Army cadets at the Israel Defense Forces’ Officer Training School this week drilled for the takeover of a Lebanese village held by Hezbollah in a future war with the terror group.
The exercise saw a focus on cooperation between infantry, Armored Corps, Air Force and intelligence-gathering troops in identifying and eliminating threats in urban areas, Channel 12 news reported Saturday.
It also incorporated battles against missile-launching cells and underground combat in tunnels and bunkers with hiding enemy troops.
In a future conflict “we will not enter every village,” said Brig. Gen. Benny Aharon, who oversees commander training in the Armored Corps. “We will choose the targets we need to conquer and hit those places we know will help us defeat the enemy — the places that are its center of gravity.”
— החדשות (@NewsChannelIL) June 8, 2019
He said the main challenge was hitting an enemy that was visible above ground only for short periods of time. Cadets, he said, were learning “how a future battle field will look and what is expected of them in war.”
Last month Hezbollah leader Hassan Nasrallah warned that his Iran-backed terror group would “annihilate and destroy” the Israeli military if the latter entered Lebanon in a future war.
“Israel wants a war? Let it go to war. The Israeli units and brigades that dare to enter southern Lebanon will be annihilated and destroyed on live television before the whole world,” he said.
The taunts are typical of the Lebanese terror group leader, whose organization faced its last war with Israel in 2006.
In a speech on April 22, Nasrallah claimed Israel’s ground forces were unprepared for a ground offensive in Lebanon and the Jewish state could no longer win battles solely from the air.
“The Israelis say the home front is not ready. Any theoretical Israeli war needs a ground operation to achieve its desired goal. The era in which the air force decides the battle is over.”
Nasrallah said Israel was deterred by Hezbollah’s military prowess.
“Our ground combat capabilities are strong,” he said, “and Israel takes that into account. It’s scared of getting entangled in Gaza, even though Gaza is exposed on all sides, so would it dare to enter Lebanon?”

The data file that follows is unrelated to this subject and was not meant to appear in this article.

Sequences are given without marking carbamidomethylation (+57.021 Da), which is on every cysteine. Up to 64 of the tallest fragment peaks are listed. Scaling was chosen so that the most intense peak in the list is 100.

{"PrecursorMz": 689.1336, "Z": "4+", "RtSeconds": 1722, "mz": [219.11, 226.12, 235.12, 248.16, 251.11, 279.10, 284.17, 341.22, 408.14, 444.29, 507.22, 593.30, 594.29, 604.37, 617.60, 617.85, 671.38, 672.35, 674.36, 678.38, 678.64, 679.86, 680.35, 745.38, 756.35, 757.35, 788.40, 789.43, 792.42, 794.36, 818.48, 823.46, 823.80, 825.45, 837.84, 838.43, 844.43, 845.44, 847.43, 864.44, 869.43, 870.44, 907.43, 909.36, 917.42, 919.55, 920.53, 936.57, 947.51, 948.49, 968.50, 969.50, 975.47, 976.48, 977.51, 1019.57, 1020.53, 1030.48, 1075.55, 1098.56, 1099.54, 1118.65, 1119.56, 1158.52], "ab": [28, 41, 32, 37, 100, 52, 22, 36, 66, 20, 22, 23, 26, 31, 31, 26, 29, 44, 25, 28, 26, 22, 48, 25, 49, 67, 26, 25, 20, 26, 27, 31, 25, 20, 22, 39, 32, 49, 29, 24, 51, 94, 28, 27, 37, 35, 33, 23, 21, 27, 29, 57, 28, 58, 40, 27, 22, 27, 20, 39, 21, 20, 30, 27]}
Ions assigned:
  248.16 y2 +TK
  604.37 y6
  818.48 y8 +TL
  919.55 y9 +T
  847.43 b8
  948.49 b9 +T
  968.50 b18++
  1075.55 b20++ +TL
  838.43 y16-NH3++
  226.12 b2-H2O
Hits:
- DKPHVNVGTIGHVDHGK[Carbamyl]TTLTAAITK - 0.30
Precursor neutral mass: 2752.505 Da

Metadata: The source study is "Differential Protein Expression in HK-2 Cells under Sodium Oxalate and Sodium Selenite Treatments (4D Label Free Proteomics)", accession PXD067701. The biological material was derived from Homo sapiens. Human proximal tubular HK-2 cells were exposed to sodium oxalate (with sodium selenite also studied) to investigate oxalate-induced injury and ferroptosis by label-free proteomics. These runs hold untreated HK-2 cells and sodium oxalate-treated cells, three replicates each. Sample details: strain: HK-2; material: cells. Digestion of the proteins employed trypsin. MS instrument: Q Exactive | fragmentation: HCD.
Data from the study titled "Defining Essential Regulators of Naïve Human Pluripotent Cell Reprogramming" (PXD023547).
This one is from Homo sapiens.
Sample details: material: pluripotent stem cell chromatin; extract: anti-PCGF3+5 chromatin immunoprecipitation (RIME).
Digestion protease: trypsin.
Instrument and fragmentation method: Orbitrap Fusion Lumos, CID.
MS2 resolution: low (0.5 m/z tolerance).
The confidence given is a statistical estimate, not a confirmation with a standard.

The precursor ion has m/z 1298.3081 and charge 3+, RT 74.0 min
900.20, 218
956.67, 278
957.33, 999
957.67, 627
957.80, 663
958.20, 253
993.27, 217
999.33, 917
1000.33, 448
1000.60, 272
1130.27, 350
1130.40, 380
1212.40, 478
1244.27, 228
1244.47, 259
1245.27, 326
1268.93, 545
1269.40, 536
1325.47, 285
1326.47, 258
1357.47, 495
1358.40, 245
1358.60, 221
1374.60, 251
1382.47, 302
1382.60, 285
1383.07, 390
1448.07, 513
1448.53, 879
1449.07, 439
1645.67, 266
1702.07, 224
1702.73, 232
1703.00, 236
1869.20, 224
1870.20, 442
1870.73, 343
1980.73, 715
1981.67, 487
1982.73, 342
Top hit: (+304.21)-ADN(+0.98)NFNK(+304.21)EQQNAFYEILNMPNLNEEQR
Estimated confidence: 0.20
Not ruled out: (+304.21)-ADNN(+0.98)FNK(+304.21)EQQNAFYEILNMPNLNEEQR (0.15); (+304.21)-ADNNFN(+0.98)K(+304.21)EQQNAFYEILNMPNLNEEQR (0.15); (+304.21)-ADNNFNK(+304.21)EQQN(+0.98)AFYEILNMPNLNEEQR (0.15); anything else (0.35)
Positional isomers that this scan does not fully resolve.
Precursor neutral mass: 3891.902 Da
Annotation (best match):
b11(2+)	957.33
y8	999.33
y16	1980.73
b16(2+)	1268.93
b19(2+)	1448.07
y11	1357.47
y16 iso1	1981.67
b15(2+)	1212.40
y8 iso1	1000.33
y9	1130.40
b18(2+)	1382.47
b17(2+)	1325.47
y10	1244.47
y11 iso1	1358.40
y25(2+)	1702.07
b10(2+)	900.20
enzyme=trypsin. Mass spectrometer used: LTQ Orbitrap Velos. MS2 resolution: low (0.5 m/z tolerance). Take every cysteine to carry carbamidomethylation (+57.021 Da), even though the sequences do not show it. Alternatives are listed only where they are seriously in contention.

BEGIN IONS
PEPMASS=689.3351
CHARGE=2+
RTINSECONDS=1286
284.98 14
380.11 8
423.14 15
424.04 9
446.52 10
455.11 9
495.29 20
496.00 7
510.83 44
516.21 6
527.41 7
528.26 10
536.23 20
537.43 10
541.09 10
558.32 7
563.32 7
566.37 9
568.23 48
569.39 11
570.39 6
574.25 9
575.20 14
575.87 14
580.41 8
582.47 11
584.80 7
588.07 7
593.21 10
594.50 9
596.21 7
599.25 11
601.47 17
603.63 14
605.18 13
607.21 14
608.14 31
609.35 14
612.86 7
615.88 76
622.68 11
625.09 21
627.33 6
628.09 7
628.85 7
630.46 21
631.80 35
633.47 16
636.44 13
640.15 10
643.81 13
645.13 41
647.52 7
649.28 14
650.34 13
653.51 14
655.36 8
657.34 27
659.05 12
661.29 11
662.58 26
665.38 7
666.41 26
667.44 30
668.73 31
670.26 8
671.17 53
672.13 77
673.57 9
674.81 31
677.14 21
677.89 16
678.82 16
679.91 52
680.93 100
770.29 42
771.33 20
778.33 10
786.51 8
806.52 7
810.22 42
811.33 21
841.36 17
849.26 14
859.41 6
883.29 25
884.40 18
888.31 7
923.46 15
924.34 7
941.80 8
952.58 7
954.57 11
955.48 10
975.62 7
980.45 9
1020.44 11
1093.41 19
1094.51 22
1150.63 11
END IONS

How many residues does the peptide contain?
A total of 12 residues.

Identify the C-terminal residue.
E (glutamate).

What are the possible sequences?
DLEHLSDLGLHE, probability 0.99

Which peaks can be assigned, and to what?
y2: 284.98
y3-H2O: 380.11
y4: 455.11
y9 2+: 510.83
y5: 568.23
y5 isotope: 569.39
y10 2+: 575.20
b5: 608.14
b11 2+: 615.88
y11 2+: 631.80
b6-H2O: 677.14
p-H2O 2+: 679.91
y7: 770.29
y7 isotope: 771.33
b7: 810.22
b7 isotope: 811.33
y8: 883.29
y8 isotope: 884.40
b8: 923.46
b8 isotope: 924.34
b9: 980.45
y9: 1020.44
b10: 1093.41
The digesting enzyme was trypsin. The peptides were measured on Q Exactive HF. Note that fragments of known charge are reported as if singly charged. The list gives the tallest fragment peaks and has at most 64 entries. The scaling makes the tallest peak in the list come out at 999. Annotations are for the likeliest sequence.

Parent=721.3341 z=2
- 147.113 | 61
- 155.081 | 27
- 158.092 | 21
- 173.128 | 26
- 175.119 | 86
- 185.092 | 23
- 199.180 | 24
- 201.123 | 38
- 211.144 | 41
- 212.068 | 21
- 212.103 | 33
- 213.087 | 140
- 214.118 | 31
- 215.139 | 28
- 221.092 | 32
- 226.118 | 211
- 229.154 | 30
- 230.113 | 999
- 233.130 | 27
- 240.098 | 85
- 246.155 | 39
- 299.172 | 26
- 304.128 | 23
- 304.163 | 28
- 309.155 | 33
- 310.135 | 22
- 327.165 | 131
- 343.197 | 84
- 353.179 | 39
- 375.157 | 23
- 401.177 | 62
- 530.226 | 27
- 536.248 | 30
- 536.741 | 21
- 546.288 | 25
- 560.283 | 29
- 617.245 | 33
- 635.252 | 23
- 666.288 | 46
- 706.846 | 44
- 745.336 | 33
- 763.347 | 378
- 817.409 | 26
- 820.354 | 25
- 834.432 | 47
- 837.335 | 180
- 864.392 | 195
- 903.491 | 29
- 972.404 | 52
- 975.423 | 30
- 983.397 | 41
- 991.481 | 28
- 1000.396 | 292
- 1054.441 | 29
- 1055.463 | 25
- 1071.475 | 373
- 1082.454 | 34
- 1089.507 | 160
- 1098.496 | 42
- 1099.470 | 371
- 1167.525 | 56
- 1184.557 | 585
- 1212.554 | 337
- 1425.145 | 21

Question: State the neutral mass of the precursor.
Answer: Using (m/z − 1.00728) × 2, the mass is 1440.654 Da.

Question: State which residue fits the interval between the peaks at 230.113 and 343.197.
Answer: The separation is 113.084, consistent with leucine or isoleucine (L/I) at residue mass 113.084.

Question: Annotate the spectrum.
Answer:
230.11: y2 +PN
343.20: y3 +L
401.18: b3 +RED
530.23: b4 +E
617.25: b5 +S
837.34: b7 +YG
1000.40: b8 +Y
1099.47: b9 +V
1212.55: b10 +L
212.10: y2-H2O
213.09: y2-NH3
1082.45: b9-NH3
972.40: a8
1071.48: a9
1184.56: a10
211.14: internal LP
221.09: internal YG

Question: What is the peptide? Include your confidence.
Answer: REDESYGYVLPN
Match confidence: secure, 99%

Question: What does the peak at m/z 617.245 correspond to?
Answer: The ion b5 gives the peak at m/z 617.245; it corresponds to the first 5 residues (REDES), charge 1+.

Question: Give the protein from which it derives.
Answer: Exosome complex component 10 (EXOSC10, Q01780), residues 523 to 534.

Earlier this year the new head of the IDF’s Ground Forces Command said Hezbollah was still planning to carry out a surprise invasion of northern Israel, despite a recent Israeli operation to uncover and destroy an extensive network of cross-border attack tunnels dug by the militia.
Maj. Gen. Yoel Strick, a former chief of the IDF’s Northern Command, was tapped to lead the Ground Forces Command in February amid increased criticism from some quarters in the Defense Ministry charging that Israeli troops were not prepared for war.
“Hezbollah still has plans to invade the Galilee,” he told the Ynet news site in an interview. “Of course, we won’t allow that to happen. We will thwart these plans.”
Back in December, Israel accused Hezbollah of digging cross-border tunnels into its territory from southern Lebanon and launched an operation to destroy the tunnels.
According to the army, Hezbollah had planned to use the tunnels to kidnap or kill civilians or soldiers, and to seize a slice of Israeli territory in the event of any hostilities.
Late last month the military completed the destruction of a cross-border Hezbollah attack tunnel from Lebanon, which the army said was the largest and most technically advanced passage dug by the Iran-backed terror group, after it was located this past winter and studied over the past few months.
According to the Israel Defense Forces, this was Hezbollah’s “flagship” tunnel — longer, dug deeper, and with more advanced components than the other five cross-border attack tunnels that the military said it found in Operation Northern Shield, an effort to find and destroy these passages in December and January.
Israel has fought two wars in Lebanon, one in 1982 against Palestinian terrorist groups, and another in 2006 against Hezbollah, as well as a number of smaller operations.
Though seen as volatile, the border has not seen significant fighting since the end of the 2006 war.
Judah Ari Gross contributed to this report.